We are all concerned about the humanitarian situation in Darfur. As I saw during my visit to Sudan last week, the UN and non-governmental organisations are doing an excellent job, but they are stretched by the sheer scale of needs, and some people cannot be reached because of the banditry and insecurity. That is why I urged President Bashir to stop the fighting, implement the Darfur peace agreement and accept a UN peacekeeping force.
Because of the security situation, vital humanitarian aid is not reaching the victims of genocidal attacks by the janjaweed and by Sudanese Government forces. As an interim step, before the UN peacekeeping force stage that the Secretary of State mentioned, can the British Government strengthen the African Union mission in that country?
That is precisely what we have been doing. We were the first country to provide financial support to the African Union mission. We have given £52 million—spent and pledged—and provided vehicles and support for their fuel contract, but I agree that there is a substantial need to ensure that the mission is further strengthened as we continue to put the case for a UN mission.
Is not it clear that the Sudanese Government will not accept a UN force in Darfur and that the best approach would be to beef up significantly the African Union force, which for all its difficulties is there on the ground? What further steps is the Secretary of State taking with his international colleagues to ensure that the deployment of and the funding for the additional 4,000 AU troops already agreed at the recent AU peace and security council meeting takes place as quickly as possible?
The first thing is to make sure that we pay the money that we have promised, and I urge others in the international community who made pledges to do the same. The indication at the moment, is that there is enough funding for the AU mission to see it through to the end of the year, but the hon. Gentleman is right that the priority is to ensure that the African Union mission in Sudan is able to do its job more effectively, while we continue to make the case for the ultimate solution, which is a UN mission.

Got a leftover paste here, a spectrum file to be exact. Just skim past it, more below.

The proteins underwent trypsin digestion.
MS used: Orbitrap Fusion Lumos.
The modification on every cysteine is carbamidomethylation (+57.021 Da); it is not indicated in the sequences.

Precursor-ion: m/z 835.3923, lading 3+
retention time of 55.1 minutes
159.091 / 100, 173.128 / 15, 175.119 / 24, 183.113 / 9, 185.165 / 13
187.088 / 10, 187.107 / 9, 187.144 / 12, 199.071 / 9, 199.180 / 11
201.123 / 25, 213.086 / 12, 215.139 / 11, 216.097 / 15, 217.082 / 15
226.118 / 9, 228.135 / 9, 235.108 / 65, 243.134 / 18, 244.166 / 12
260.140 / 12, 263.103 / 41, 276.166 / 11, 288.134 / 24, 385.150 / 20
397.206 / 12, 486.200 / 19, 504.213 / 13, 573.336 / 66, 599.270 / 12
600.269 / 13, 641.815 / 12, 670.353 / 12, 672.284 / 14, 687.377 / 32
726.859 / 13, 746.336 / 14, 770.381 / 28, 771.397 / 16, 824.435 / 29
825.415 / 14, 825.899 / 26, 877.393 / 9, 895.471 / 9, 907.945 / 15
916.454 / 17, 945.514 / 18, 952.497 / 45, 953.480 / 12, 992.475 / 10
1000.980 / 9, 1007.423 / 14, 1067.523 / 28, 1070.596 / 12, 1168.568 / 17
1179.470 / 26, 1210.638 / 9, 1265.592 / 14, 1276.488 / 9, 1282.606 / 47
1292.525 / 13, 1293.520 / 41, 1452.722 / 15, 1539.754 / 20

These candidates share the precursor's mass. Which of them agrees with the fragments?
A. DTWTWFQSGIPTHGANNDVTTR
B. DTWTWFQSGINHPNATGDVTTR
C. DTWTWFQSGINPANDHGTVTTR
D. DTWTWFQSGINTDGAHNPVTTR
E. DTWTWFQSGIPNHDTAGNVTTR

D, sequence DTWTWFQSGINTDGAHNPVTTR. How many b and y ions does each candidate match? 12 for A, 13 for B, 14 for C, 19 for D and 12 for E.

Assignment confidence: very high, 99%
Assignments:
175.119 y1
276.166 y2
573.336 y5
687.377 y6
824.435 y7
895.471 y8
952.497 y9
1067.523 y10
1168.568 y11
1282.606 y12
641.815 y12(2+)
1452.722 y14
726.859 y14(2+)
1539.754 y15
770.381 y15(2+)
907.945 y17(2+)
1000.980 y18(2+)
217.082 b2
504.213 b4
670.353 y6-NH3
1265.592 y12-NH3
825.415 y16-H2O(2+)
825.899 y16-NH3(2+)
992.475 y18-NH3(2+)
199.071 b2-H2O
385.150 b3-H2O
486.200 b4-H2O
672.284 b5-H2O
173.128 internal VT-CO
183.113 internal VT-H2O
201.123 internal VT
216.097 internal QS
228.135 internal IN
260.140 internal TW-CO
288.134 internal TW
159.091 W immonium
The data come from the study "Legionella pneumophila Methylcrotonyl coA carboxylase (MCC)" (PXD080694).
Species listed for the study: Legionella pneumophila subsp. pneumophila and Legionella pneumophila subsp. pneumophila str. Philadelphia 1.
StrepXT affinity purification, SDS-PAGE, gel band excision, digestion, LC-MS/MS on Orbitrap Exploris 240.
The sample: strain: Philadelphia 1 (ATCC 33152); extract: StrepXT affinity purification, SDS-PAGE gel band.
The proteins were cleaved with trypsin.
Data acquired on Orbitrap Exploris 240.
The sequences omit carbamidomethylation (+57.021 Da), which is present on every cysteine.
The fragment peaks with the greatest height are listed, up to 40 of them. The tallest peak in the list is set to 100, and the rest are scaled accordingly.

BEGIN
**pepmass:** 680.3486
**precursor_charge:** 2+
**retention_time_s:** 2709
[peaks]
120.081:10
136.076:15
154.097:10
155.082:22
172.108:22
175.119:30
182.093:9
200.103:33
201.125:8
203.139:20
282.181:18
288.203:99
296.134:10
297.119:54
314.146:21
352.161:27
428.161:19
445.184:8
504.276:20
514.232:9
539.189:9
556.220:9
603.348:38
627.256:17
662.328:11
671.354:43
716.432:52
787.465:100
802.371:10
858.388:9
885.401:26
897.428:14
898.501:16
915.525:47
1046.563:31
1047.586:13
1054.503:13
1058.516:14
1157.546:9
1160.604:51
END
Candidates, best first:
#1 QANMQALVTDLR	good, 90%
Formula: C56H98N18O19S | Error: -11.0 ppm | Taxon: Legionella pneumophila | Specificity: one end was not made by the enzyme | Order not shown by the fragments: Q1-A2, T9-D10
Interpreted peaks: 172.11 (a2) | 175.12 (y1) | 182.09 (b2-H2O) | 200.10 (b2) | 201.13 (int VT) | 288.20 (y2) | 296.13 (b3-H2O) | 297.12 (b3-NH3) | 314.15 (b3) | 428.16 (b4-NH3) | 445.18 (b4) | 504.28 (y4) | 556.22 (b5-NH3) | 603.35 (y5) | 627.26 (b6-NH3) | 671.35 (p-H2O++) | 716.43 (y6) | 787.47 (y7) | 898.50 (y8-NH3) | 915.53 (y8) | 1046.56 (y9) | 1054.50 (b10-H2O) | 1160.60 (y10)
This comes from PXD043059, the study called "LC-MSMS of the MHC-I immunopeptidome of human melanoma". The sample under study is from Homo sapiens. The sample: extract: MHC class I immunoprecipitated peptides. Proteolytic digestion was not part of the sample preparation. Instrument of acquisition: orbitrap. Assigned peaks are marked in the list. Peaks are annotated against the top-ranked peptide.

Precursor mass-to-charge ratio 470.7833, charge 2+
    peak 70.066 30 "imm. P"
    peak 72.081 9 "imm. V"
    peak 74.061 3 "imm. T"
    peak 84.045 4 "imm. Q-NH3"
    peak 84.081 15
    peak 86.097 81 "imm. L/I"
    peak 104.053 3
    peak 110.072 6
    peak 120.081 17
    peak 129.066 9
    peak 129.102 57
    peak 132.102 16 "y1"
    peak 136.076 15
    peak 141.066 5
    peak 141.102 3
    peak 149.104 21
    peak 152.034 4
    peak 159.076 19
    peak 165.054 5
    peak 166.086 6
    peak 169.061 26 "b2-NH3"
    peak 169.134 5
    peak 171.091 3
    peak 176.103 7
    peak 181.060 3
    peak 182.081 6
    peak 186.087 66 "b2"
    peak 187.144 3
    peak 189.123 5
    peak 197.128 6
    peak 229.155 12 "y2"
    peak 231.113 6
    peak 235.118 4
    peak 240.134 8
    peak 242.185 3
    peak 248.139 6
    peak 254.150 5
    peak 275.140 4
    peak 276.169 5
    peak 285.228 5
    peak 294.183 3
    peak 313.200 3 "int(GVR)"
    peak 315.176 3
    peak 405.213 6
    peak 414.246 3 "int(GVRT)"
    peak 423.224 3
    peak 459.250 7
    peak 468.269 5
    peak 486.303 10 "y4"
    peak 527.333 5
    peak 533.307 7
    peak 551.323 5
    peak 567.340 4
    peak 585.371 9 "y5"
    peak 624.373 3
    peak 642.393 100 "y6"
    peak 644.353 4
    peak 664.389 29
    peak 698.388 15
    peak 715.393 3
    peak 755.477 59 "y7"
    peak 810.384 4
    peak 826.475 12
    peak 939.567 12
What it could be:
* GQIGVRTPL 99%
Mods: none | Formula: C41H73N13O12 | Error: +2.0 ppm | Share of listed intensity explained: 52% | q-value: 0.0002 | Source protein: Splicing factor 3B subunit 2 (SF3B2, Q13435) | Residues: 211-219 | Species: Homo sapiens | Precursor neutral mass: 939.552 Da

As this humanitarian emergency has spread across international borders, with 2 million people having been made homeless and receiving inadequate protection, should we not press the case for the no-fly zone that was set up by the UN in 2004, but which has not, so far, been implemented? As for those involved in perpetrating the genocide, 49 of whom have been indicted to face charges in the International Criminal Court in The Hague, if they step outside Sudan, should they not face charges of crimes against humanity?
I agree completely that those who have committed crimes against humanity and war crimes should be brought to account, and that is why the British Government fought very hard to ensure that what happened in Darfur was referred to the International Criminal Court. On the second point, we will have to consider all the options, and what we do will depend on the security situation. I should tell the House and the hon. Gentleman that the single most significant step that could be taken to bring the conflict to an end would be for those who did not sign the Darfur peace agreement in Abuja in May to meet around the negotiating table—the Government of Sudan should be there, as well as Minni Mannawi, who did sign—because, as we have seen in the past two weeks, an agreement signed with the eastern front will, I hope, bring the conflict in that part of Sudan to an end. The same must happen in Darfur, if all the people in those camps are to be able to go home.